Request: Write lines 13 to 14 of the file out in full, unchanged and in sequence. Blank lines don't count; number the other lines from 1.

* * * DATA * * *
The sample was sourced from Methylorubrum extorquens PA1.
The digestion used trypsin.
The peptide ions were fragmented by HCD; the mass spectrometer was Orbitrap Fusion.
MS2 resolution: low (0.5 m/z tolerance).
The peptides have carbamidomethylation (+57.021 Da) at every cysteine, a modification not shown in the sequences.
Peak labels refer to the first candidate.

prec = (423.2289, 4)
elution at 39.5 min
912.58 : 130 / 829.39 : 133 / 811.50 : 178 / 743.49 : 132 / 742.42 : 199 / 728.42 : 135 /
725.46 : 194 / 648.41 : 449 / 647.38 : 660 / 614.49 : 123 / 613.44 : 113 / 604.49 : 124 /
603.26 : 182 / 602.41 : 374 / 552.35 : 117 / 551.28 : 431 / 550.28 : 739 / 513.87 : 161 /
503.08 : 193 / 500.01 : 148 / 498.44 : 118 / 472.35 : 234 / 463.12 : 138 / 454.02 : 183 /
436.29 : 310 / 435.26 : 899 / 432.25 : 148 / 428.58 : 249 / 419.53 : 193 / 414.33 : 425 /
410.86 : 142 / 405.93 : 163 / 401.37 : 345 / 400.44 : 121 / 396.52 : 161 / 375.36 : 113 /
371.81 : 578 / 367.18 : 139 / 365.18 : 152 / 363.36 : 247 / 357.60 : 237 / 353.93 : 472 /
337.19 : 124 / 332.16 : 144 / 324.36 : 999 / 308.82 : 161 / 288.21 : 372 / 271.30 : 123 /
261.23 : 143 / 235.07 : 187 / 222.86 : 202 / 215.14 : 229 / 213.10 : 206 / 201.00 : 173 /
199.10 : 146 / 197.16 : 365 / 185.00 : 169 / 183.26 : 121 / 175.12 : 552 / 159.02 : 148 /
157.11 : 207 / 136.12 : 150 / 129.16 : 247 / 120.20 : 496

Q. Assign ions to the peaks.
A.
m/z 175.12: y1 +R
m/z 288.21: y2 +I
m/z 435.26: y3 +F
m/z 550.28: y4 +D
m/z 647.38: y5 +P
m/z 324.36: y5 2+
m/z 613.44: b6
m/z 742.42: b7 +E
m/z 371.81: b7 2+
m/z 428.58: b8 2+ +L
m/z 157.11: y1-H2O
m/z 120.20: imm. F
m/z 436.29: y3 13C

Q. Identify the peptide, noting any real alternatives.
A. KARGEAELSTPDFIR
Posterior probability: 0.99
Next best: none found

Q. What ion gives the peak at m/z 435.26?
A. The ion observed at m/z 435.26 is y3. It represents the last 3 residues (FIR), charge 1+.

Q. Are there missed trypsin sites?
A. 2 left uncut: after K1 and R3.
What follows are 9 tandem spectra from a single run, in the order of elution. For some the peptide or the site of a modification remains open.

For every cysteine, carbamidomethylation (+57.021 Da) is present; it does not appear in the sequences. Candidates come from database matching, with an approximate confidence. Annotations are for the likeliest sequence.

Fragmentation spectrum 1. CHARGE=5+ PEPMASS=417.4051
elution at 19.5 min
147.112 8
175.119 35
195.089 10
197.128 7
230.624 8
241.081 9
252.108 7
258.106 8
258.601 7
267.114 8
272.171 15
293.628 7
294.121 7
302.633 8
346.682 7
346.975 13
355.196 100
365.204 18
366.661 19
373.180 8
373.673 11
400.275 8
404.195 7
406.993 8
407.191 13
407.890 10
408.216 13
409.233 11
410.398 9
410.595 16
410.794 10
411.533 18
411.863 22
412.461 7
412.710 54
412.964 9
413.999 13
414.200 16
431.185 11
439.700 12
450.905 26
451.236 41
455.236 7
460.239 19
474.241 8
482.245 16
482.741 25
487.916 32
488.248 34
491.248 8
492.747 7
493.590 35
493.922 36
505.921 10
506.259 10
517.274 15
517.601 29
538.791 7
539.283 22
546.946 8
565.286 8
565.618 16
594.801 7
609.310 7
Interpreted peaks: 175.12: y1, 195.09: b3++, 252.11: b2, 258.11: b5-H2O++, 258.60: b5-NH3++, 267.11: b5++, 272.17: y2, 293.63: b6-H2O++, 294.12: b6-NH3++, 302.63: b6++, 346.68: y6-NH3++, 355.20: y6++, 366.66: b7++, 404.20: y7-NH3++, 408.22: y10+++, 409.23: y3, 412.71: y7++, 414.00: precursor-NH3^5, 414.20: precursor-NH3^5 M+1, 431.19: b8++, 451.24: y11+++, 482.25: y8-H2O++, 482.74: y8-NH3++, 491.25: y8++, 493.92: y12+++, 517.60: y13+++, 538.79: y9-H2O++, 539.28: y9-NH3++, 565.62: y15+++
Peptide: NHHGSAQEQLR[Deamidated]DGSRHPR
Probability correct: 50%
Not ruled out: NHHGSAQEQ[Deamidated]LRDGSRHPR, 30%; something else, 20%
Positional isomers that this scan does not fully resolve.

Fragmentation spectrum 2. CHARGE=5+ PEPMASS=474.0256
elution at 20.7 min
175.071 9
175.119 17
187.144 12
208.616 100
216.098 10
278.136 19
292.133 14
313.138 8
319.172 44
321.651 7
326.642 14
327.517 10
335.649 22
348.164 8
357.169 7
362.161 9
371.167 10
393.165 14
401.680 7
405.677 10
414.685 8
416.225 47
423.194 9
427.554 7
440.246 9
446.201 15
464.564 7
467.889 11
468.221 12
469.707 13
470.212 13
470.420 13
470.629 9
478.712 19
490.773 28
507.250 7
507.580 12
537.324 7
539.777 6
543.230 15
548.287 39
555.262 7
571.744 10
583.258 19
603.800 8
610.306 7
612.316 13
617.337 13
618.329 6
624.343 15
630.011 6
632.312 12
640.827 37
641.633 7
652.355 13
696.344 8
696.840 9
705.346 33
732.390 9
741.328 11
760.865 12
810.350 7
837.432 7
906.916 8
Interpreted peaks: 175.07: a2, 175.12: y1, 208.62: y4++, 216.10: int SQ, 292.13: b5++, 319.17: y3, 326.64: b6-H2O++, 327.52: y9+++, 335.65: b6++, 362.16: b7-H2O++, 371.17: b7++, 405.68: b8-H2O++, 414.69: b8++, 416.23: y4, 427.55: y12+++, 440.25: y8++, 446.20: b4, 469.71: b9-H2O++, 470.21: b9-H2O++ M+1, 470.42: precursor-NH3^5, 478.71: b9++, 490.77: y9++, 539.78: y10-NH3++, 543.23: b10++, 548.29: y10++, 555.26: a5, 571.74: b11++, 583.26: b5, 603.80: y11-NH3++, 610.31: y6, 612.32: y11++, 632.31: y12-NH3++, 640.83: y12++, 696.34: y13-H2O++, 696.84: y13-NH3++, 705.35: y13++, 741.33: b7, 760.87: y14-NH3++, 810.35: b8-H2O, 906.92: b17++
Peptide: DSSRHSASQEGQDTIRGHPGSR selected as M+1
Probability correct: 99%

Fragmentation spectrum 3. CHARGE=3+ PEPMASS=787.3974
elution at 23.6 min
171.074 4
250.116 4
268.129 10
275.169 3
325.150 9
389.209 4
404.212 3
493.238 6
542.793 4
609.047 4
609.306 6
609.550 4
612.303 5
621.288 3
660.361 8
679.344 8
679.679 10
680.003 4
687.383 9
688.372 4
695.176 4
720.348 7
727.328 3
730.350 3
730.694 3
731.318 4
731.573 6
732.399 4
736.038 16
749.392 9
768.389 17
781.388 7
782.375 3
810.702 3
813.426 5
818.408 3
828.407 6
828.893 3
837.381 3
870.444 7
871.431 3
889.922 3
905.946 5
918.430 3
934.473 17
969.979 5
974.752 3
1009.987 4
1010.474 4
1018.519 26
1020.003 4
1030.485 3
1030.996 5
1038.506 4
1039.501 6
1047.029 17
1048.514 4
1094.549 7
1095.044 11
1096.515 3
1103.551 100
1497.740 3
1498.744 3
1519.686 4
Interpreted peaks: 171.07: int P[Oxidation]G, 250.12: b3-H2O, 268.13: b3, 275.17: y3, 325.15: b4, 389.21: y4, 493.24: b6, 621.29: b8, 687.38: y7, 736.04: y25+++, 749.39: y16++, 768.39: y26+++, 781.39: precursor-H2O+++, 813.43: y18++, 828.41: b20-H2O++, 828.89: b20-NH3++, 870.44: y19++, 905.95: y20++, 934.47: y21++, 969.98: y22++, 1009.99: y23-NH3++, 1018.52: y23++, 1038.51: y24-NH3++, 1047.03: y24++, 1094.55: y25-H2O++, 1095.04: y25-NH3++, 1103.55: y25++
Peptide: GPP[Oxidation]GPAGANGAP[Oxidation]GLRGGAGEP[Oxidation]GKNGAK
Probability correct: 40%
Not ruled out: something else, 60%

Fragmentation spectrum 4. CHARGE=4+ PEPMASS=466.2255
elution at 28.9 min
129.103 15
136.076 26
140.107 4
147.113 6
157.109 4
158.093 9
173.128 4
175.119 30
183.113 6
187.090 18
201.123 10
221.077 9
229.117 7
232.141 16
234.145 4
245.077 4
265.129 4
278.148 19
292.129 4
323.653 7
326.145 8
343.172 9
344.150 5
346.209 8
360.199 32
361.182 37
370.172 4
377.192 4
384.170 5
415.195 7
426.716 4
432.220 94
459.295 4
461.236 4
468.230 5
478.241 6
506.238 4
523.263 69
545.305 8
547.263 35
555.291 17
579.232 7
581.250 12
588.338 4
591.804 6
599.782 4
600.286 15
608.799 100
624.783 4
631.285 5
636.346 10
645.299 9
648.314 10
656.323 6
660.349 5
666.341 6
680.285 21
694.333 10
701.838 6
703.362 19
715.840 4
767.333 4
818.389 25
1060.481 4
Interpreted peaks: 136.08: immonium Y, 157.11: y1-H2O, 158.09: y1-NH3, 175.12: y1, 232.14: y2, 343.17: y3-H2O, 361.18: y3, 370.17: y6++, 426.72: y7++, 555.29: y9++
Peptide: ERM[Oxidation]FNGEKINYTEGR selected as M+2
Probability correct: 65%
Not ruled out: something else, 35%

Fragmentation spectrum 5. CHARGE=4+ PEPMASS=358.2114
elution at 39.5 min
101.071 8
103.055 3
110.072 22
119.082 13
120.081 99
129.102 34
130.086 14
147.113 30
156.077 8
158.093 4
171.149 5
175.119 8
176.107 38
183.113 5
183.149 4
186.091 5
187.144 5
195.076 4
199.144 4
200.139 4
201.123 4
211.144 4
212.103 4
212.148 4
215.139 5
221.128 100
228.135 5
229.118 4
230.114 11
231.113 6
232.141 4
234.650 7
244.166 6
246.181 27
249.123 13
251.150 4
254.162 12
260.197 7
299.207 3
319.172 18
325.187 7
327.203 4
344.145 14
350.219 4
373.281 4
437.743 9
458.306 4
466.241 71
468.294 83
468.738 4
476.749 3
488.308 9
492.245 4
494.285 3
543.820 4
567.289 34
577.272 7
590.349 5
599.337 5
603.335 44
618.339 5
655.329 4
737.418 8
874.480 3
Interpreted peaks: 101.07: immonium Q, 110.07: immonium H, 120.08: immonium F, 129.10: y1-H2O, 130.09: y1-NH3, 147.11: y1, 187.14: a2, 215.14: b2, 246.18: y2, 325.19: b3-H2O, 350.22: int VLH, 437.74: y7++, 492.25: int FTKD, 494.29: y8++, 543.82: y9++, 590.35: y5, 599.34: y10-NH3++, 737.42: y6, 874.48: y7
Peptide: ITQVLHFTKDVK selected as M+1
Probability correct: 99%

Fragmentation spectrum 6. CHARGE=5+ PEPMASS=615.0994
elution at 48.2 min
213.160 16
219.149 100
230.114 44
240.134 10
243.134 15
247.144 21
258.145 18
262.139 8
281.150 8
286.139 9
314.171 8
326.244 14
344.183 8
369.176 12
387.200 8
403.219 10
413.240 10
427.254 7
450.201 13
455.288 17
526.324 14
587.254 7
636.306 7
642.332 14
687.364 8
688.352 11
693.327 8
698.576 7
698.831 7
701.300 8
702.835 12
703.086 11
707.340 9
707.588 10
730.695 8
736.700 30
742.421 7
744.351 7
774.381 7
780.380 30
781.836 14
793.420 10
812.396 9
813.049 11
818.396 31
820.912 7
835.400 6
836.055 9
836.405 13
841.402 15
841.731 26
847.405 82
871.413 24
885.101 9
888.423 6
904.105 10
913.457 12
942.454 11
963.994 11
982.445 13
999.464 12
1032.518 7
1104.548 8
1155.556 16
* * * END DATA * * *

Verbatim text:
436.29 : 310 / 435.26 : 899 / 432.25 : 148 / 428.58 : 249 / 419.53 : 193 / 414.33 : 425 /
410.86 : 142 / 405.93 : 163 / 401.37 : 345 / 400.44 : 121 / 396.52 : 161 / 375.36 : 113 /